Grinding the Stream: Extra Secret YouTube Edition (2 of 2)
Updated: May 11
Welcome back for the for-real final entry in the Grinding the Stream database. Or, like I said the other day, at least the final entry for this spring's social distancing spree. I'm not sure this isn't going to become a seasonal thing yet – either for the fun of it or because we have to quarantine again. Anyway, I ran out of official streaming stuff to talk about about, so I've come up with a list of great cult movies that are available to stream on YouTube.
Obviously, most of these have been unofficially uploaded, so the quality is all over the place. There also might be unresolved legal issues that mean the videos are hit with copyright strikes and gone from YouTube before this even goes live. With that in mind, I will try to remember to delete entries as realistic, legal alternatives arise. I'm not holding my breath for most of these, though.
Footprints (Italian: Le Orme; aka: Footprints on the Moon; Luigi Bazzoni and Mario Fanelli [uncredited], 1975)
Now that Giulio Questi’s Death Laid an Egg (Italian: La morte ha fatto l'uovo, 1968) has seen multiple Blu-ray and streaming releases (noting that the UK BD from Nucleus Films is the only way to see that film entirely uncut), Luigi Bazzoni and Mario Fanelli’s dreamy and paranoid Footprints is (arguably) the last giallo classic begging for wider acknowledgment. In the UK, Shameless Screen Entertainment released an affordable DVD, but it’s not available to most in the states. The Koch Blu-ray from Germany is also essentially a DVD transfer, so, until someone scores the rights and remasters it, check out this so-called hidden gem.
The House with Laughing Windows (Pupi Avati, 1976)
Multi-genre veteran Avati’s one true giallo isn’t as rarely seen as Footprints, but it’s still hard to find and surely one of the genre’s final masterpieces, before disappearing in favor of straight horror and the eventual death throes of Italian exploitation. It’s also one of a handful of great gialli that I think plays for arthouse enthusiasts that otherwise don’t enjoy violent thrillers. The Image Entertainment DVD has been OOP, but, if you happen to have multi-region capabilities, Shameless again has an affordable DVD available to import.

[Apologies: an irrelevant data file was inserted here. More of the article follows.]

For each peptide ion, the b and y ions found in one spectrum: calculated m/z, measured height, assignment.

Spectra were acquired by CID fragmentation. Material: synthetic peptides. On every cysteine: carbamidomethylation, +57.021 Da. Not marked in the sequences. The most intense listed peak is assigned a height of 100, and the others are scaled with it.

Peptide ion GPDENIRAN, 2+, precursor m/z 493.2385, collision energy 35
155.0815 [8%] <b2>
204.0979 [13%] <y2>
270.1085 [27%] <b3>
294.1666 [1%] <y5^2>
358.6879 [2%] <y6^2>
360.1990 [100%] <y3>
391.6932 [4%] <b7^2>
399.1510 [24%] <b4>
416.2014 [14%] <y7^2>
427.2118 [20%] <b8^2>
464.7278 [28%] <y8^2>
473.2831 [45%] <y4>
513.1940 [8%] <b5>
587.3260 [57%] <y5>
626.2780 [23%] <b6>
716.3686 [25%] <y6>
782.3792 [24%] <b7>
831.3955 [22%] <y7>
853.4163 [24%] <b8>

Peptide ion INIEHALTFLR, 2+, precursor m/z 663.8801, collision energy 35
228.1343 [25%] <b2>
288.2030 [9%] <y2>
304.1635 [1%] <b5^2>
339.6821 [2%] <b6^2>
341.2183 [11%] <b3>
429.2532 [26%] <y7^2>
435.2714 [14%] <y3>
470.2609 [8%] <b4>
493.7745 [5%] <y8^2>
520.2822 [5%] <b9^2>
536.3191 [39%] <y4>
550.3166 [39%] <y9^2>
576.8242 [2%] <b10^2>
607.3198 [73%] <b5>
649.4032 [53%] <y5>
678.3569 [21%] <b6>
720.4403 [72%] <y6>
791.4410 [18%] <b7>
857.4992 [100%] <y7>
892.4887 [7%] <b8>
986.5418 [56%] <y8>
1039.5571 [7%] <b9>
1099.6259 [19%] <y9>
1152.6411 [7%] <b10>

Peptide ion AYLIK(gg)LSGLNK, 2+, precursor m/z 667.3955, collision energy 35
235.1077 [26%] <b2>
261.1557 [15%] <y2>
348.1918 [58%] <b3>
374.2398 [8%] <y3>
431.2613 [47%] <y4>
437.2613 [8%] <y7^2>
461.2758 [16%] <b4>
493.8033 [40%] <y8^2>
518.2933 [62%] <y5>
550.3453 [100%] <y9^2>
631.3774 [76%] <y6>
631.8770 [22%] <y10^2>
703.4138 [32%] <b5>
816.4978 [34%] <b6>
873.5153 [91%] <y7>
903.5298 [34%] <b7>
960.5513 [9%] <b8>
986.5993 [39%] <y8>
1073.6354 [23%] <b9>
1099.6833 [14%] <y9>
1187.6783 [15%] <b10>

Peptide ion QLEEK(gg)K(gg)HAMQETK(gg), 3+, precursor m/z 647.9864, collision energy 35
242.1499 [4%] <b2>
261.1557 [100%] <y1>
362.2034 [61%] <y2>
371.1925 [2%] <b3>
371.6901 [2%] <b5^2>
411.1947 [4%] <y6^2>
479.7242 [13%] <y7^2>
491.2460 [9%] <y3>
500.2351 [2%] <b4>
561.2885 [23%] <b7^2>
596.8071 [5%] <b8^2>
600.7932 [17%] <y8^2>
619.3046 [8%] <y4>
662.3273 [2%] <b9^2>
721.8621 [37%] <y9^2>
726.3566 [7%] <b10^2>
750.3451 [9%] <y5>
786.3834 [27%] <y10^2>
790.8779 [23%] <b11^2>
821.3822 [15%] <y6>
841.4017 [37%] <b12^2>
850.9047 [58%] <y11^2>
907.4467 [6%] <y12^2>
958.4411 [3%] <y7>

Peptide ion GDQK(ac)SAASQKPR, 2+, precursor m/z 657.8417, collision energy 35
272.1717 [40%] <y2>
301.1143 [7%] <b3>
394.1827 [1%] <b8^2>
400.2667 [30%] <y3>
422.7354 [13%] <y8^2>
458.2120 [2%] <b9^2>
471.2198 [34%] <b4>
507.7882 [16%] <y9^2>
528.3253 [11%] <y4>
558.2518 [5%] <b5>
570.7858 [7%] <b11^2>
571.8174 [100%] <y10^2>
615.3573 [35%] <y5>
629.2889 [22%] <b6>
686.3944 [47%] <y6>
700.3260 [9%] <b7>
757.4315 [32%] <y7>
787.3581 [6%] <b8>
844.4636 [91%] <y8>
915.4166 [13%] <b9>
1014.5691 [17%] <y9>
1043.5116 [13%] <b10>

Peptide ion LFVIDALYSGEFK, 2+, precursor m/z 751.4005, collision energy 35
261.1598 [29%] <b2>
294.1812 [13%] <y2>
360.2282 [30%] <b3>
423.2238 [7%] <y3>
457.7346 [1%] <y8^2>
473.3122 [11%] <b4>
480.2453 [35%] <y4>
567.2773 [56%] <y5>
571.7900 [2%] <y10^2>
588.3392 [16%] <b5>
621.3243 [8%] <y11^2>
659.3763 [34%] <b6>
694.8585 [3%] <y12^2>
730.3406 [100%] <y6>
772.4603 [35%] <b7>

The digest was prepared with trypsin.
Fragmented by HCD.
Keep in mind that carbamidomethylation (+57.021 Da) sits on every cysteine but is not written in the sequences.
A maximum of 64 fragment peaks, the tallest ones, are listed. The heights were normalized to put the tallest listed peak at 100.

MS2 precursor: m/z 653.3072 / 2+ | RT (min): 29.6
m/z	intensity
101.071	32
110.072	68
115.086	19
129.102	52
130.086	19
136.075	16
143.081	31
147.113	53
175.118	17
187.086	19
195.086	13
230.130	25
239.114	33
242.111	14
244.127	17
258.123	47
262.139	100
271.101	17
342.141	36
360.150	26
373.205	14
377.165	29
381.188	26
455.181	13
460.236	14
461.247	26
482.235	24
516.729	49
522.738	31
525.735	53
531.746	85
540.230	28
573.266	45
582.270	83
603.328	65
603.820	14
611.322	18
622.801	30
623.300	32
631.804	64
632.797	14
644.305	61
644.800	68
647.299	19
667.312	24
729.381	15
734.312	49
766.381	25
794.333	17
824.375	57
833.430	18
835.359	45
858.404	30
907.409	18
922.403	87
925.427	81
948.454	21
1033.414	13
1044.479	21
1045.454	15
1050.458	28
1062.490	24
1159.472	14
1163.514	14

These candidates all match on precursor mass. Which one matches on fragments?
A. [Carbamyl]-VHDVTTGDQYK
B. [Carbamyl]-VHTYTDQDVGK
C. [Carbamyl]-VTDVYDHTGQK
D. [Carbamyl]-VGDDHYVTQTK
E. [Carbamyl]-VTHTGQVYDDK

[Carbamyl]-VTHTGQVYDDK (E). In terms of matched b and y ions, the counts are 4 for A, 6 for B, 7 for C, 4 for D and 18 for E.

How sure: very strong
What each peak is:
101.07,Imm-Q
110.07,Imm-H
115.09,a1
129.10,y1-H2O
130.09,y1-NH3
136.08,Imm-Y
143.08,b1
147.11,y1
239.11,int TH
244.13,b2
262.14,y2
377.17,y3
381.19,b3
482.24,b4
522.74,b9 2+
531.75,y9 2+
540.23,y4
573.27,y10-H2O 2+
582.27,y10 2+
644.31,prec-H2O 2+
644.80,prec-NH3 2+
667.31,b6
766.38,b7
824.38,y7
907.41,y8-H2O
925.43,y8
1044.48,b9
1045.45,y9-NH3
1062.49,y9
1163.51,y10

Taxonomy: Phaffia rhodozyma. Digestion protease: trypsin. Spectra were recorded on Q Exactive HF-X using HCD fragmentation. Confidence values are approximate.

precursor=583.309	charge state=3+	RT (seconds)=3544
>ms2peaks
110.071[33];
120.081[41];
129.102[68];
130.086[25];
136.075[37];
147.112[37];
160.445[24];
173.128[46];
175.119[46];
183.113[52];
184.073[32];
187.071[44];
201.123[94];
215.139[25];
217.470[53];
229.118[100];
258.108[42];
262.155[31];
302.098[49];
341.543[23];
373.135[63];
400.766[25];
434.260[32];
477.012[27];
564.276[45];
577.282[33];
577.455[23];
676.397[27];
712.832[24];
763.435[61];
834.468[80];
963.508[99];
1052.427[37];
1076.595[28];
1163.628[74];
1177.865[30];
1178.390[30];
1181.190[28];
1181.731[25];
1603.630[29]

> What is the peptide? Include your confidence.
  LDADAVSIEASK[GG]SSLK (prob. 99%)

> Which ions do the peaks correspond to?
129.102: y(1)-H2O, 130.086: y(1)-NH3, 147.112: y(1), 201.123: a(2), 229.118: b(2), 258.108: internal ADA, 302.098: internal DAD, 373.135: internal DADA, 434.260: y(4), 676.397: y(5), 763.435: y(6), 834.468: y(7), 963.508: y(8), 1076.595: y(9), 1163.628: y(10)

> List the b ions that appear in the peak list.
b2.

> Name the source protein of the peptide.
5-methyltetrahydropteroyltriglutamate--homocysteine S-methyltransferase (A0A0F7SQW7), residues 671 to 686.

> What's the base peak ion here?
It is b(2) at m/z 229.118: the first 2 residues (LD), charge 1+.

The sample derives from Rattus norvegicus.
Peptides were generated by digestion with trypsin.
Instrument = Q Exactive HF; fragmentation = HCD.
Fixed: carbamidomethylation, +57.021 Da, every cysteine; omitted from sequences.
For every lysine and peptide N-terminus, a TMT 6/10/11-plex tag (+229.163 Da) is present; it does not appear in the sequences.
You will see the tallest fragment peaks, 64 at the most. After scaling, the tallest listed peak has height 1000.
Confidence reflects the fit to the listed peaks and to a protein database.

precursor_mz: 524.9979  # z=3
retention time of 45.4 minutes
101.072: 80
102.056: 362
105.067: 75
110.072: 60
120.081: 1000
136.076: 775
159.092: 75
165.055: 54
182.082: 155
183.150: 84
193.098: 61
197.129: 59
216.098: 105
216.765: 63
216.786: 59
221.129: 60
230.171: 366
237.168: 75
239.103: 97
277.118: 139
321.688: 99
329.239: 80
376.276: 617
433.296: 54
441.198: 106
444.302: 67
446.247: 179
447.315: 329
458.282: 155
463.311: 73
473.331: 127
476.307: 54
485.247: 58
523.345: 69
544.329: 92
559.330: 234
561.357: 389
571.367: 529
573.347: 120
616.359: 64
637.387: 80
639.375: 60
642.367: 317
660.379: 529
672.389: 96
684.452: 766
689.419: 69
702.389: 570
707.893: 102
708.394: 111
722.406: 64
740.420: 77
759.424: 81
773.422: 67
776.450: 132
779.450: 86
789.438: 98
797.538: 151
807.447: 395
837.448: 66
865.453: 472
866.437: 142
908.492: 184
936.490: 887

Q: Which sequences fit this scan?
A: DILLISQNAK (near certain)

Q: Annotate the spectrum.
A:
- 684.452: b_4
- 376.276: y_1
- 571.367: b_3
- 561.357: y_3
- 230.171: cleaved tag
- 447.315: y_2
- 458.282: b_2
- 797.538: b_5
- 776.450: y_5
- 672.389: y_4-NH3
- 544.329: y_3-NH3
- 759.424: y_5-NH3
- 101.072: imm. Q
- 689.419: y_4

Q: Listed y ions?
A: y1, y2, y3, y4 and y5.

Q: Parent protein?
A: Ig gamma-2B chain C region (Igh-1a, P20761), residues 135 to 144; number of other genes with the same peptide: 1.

More American Horror and Exploitation
Faster Pussycat, Kill! Kill! (Russ Meyer, 1965)
I can’t remember the specifics, but Russ Meyer’s movies remain only officially available in the US via the RM Films International website, where they are not cheap. It’s a shame. Kind souls continue uploading the quintessential Meyer movie, Faster Pussycat, Kill! Kill!, to YouTube, though. In HD, no less.
I Miss You Hugs and Kisses (Murray Markowitz, 1978)
This mix of made-for-TV trash and R-rated violence is mostly remembered as one of the entries on the British Video Recordings Act 1984’s list of banned films, otherwise known as the “Video Nasties.” Honestly, it might be too inept for any but Video Nasty completists to enjoy, but I find its goofball qualities quite entertaining.
The Black Room (Elly Kenner and Norman Thaddeus Vane, 1982)
I don’t know why The Black Room hasn’t had an official home video release since the VHS days, but this thoughtful, strange, and incredibly ambitious mega-low-budget feature is well worth a YouTube peak. Fans of particularly melodramatic, metaphor-heavy vampire movies should definitely check it out, despite the lacking video quality.
Butcher, Baker, Nightmare Maker (aka: Nightwish; William Asher, 1982)
This violent psycho-thriller is mostly notable for being another Video Nasty, but it’s also much better than the majority of readily available Nasties. Assuming you don’t have hundreds of dollars to drop on the OOP Code Red Blu-ray, check out this half decent VHS rip.
Hunter’s Blood (Robert C. Hughes, 1986)
Rip-offs of Ridley Scott’s Alien are my favorite ultra-specific subgenre, but the small number of movies made to cash-in on John Boorman’s Deliverance (1972) are also high on that list. Peter Carter’s Rituals (aka: The Creeper, 1977) is currently streaming on Fandor and Walter Hill’s Southern Comfort (a film I actually prefer to Deliverance, 1981) is easily found across many platforms, but Robert C. Hughes’ splattery Hunter’s Blood also deserves some recognition. I can’t find George Bloom’s Brothers in Arms (1988) right now, but keep an eye out for that one too.